What to do if You Just Failed the California Bar Exam

If you have failed the July 2019 bar exam, keep in mind that the bar exam is not an IQ test. Many very bright and hardworking examinees fail the exam. As devastating as this experience is, it is important to start thinking about what you need to do next. Below are some tips and suggestions.

Above all, do not lose heart! There is help out there! Speaking of help, please attend our upcoming, free “How to Pass the California Bar Exam” workshop. Click here to register!The next step chalkboard and feet

1) Get past being devastated as quickly as possible – I know this sounds really harsh, but the sooner you are able to get back on track and develop a plan for passing – and yes, start studying again – the better. Those that do, have the best chance of passing the next exam. Our students who begin their studies quickly enjoy the highest pass rates. Even if you are uncertain of who you will use for your bar review prep, simply begin studying as quickly as you can. MBEs are now 50% of the California bar exam. Start doing practice MBEs right away, this is critical.

2) Attend our Free, “How to Pass the California Bar Exam” Workshop – I am teaching this workshop. I will go over techniques to improve all areas of the bar exam (the essays, pt and MBEs). Attendees receive a free “Pass the Bar Exam Guide) as well as instruction on how to earn more points on the written portion, how to improve your scores, free bar exam writing templates and I will teach you how to approach the MBE. Space is limited: click here to reserve your seat!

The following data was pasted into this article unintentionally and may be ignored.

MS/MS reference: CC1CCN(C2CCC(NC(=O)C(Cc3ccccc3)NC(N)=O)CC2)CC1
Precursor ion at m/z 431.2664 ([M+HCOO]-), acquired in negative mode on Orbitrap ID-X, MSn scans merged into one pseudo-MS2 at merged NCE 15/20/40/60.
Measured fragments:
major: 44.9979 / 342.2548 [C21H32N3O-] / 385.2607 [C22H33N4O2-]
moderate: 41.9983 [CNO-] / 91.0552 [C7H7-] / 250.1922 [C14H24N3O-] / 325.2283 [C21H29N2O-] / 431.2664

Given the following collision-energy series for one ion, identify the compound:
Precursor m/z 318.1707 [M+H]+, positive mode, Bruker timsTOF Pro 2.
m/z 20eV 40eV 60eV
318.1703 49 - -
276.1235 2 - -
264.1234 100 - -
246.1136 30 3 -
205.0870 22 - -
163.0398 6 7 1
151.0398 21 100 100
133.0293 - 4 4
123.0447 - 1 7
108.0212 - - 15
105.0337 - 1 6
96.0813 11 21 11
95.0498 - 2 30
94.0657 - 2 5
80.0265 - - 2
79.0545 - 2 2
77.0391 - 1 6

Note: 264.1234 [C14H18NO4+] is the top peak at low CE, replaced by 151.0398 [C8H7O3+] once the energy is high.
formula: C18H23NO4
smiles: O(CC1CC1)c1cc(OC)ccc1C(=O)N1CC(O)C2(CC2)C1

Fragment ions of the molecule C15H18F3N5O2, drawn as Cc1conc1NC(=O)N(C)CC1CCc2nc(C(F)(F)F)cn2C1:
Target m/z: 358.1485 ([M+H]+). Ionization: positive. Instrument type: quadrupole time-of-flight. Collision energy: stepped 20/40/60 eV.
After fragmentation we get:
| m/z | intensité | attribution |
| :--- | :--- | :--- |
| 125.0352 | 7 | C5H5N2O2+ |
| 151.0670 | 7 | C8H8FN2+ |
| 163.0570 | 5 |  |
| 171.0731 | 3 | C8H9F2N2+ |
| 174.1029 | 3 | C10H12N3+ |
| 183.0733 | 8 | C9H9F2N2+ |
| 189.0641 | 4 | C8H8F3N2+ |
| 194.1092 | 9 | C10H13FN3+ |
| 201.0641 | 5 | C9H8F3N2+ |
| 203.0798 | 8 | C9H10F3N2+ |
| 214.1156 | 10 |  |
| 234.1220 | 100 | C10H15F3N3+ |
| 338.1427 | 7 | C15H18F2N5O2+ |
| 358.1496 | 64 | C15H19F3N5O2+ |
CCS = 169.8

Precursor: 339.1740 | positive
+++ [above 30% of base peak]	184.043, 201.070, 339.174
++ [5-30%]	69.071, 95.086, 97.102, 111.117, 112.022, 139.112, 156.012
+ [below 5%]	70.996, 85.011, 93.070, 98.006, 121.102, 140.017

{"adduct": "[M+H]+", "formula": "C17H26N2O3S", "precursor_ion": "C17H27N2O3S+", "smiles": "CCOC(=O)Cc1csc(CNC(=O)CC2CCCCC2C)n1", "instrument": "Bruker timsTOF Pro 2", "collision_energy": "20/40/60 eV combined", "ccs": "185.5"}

3) Find out why you failed – this starts by getting your scores back from the bar. The California bar examiners provide examinees who failed the most recent exam their scores online. It used to be that examinees had to wait for their score sheet in the mail.

When you you review your scores, don’t panic and don’t make assumptions about any one section. You will receive raw scores and scaled scores. Take the time to read the materials that come with your score sheet that explain the raw and scaled scores. See also, other posts on this blog about making it to re-read and interpreting bar scores. And, if you need help interpreting your scores, you can get it through Bar None Review – contact me (Lisa Duncanson) directly at: barexamguru@yahoo.com (Note: I offer this on a first come, first serve basis and for a limited time).